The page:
Having recorded The Riverside Murder when it was screened by Talking Pictures, I was astonished to find, once I got round to watching it, that the source material was S.A. Steeman's excellent novel Six Dead Men. It has to be said that the script alters the storyline very considerably, and not just because the action is switched to England. But the writing is pretty slick, and that's no surprise, considering that the writer was a good crime novelist in his own right, Selwyn Jepson.
A wealthy financier is murdered by a mysterious gunman, and it soon becomes clear that present at the scene were (at least) two men with a very good reason to kill him. The tontine that features in the original story is, here, turned into a "pact", which means that a number of individuals have motives for murder.
The official detective work is undertaken by affable Inspector Winton (Philip Sydney), aided and abetted by Sergeant McKay (none other than Alastair Sim - apparently this was his first film appearance). But their investigation is interrupted by an intrepid and cheeky young woman who wants to make her name as a crime reporter - this isn't the only film of the 30s to feature such a character, and here she's played by Judy Gunn. Quite a few familiar crime story tropes make an appearance (the threat to take a cop off the case, leading to him to plead for just a few more hours, etc.) But they are handled in a light, entertaining way.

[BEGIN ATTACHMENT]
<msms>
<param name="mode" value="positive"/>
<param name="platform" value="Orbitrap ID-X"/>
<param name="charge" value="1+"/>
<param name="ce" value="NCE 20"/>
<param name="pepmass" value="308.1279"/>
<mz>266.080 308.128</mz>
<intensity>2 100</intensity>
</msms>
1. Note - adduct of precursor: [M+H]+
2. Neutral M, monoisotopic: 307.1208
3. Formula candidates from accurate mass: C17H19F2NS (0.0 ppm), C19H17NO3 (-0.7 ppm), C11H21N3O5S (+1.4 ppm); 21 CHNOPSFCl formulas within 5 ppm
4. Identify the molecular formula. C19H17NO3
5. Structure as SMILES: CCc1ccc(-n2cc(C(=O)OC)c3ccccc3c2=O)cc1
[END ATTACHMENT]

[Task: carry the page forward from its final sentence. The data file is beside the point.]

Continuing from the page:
The suspects include one character played by Tom Helmore, who almost a quarter of a century later would make quite an impact as Gavin Elster in Hitchcock's classic Vertigo. The body count rises rapidly as Jepson's script breezes along to a pleasing conclusion. I must say I found it all very enjoyable: a real find.